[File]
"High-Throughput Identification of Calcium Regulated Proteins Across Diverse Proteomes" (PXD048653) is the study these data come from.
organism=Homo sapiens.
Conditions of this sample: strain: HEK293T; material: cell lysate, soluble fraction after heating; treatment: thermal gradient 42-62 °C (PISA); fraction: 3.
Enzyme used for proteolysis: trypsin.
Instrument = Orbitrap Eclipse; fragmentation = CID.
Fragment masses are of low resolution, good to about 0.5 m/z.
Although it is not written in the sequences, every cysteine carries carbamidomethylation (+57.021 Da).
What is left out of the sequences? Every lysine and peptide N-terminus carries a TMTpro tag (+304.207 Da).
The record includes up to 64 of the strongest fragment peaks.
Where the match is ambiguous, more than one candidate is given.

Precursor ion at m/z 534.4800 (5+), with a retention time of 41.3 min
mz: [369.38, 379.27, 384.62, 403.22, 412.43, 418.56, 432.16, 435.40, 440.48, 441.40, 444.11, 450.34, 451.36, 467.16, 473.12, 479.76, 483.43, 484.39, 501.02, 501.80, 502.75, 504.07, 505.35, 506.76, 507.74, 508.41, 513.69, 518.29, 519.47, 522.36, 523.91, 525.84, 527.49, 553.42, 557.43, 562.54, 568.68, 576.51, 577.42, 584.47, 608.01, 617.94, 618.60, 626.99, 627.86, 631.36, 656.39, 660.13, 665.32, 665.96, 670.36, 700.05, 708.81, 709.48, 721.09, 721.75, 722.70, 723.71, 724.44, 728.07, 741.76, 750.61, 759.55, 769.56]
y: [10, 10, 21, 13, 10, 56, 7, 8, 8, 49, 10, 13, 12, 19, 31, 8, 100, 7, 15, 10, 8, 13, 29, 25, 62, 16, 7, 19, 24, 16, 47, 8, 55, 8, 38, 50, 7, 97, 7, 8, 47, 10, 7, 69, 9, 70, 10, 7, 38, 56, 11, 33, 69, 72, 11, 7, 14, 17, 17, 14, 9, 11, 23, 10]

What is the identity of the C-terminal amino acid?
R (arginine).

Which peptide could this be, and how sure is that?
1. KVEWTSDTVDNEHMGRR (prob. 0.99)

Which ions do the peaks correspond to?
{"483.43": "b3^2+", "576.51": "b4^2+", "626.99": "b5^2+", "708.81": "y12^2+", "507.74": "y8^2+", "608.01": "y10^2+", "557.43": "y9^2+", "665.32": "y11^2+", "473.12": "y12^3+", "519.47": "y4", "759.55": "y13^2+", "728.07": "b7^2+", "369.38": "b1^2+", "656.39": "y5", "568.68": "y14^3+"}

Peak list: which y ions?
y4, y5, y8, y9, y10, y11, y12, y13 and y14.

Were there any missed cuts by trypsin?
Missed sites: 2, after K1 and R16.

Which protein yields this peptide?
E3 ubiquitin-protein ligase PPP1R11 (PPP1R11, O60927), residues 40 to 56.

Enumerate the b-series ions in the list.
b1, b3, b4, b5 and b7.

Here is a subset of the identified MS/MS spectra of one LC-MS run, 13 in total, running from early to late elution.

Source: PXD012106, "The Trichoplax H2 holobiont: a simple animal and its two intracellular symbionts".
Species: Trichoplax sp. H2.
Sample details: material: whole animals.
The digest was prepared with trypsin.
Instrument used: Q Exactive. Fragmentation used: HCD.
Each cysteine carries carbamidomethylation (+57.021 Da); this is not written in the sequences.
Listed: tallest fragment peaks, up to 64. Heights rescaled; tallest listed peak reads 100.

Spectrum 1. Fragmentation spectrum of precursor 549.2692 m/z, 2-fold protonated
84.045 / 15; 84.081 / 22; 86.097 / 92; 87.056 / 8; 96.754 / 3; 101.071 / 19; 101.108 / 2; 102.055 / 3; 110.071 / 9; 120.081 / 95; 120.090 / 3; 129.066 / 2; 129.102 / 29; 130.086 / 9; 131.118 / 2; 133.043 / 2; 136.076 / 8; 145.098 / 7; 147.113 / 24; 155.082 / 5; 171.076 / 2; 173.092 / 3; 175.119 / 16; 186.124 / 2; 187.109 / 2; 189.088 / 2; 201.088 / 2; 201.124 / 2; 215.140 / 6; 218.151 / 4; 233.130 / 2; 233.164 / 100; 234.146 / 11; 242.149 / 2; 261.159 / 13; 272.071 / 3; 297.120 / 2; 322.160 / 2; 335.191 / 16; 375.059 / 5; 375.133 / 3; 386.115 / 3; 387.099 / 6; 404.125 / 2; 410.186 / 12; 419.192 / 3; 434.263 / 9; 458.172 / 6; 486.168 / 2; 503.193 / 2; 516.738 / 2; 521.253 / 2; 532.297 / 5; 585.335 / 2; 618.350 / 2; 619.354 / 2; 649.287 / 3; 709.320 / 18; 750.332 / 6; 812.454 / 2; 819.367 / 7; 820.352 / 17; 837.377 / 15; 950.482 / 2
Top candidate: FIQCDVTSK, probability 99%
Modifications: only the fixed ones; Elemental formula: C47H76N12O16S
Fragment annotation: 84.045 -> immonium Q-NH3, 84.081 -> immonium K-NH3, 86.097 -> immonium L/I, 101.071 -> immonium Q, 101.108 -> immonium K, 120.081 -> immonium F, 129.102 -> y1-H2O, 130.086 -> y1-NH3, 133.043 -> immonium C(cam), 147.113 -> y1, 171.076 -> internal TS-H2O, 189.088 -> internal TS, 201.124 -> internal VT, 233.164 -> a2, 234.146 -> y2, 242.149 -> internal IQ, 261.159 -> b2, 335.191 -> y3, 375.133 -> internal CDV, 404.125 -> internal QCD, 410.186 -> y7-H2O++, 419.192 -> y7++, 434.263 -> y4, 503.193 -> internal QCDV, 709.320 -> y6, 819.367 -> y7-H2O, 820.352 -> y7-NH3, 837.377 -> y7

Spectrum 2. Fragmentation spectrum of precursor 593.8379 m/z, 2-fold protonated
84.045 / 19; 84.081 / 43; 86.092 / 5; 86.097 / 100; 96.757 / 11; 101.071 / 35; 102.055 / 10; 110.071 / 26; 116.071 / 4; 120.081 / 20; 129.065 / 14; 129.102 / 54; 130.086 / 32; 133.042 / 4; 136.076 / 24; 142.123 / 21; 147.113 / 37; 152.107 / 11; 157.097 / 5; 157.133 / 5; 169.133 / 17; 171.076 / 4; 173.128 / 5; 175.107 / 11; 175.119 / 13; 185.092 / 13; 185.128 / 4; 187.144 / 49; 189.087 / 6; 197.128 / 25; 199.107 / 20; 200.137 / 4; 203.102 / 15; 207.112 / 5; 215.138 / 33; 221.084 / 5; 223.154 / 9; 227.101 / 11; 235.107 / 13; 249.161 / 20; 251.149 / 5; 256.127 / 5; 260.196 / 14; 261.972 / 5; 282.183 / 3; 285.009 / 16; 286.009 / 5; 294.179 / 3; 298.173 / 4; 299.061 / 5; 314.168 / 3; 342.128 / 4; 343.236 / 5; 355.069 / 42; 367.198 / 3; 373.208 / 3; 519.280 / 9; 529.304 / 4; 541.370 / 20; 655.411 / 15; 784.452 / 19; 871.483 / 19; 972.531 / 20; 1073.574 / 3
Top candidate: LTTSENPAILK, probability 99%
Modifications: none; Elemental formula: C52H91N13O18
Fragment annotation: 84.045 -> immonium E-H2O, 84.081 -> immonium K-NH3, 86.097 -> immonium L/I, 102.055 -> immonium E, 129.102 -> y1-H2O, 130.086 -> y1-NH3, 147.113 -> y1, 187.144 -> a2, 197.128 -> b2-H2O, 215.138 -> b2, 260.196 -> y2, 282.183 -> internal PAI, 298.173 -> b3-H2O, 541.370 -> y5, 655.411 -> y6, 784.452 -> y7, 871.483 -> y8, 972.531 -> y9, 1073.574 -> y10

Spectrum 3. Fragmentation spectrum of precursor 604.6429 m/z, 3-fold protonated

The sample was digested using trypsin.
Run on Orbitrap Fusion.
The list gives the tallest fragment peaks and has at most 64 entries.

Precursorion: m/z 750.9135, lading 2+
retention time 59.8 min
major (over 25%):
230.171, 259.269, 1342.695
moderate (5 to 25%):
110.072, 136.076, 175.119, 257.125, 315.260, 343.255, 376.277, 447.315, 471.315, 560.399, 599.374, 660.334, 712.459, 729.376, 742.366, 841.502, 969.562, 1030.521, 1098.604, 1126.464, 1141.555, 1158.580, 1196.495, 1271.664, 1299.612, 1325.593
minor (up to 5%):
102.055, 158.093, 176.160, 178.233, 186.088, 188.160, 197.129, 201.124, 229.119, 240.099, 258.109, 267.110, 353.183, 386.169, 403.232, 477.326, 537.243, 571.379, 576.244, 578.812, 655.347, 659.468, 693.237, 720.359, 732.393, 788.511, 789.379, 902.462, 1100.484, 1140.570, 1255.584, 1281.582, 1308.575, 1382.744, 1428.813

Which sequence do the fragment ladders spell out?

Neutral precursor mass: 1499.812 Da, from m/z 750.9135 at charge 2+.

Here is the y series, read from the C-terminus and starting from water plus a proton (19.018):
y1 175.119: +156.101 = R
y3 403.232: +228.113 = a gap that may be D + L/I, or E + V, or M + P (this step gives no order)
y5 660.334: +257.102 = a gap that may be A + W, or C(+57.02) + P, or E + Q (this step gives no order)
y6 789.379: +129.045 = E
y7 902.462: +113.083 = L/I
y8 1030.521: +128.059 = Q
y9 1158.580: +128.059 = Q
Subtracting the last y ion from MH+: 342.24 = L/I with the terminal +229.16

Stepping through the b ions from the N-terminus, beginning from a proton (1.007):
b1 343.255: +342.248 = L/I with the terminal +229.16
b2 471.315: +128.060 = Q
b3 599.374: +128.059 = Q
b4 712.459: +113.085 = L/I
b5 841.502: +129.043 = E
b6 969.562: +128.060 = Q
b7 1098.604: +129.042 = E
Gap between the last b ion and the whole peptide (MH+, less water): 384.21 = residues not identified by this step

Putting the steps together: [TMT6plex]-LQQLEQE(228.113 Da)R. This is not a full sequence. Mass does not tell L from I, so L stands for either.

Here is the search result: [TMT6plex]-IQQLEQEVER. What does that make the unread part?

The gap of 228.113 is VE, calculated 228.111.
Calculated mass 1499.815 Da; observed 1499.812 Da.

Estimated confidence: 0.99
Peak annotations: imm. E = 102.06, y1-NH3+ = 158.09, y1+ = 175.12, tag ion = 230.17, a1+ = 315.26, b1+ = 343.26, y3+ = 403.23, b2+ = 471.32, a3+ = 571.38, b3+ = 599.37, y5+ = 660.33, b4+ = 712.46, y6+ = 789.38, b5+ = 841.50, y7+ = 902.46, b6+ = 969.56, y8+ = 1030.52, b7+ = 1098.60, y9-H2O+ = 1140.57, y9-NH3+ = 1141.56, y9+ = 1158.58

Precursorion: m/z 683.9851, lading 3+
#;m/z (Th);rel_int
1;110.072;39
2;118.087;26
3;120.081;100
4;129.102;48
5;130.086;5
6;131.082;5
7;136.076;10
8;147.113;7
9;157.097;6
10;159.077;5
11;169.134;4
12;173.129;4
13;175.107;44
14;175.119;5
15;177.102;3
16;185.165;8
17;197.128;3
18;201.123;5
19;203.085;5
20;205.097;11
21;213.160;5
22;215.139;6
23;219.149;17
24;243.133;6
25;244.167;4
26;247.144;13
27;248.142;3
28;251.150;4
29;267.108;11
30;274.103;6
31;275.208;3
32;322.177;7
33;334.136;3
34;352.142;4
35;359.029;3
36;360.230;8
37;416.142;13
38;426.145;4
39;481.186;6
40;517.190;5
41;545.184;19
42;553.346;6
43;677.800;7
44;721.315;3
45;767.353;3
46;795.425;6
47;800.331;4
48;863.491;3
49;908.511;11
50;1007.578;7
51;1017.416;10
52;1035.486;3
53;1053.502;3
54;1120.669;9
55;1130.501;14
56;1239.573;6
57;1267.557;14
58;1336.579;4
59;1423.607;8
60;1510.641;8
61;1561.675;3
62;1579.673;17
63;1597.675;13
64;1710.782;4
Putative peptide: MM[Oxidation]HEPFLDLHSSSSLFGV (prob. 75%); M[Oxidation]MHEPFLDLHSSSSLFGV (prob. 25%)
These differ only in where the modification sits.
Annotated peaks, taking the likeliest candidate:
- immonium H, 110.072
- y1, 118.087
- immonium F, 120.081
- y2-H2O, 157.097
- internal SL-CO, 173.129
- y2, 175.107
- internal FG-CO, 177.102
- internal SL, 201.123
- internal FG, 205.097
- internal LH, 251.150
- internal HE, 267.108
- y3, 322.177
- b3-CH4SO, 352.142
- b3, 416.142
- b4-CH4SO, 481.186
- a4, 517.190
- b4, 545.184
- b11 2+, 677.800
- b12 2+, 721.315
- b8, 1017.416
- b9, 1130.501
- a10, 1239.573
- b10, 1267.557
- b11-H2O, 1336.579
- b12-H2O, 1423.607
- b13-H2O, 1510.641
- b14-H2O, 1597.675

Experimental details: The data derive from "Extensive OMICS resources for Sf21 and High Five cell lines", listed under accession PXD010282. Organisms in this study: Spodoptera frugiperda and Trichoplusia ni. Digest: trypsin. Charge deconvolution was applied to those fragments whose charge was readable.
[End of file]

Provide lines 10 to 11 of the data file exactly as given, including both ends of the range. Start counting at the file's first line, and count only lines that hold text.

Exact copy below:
Where the match is ambiguous, more than one candidate is given.

Precursor ion at m/z 534.4800 (5+), with a retention time of 41.3 min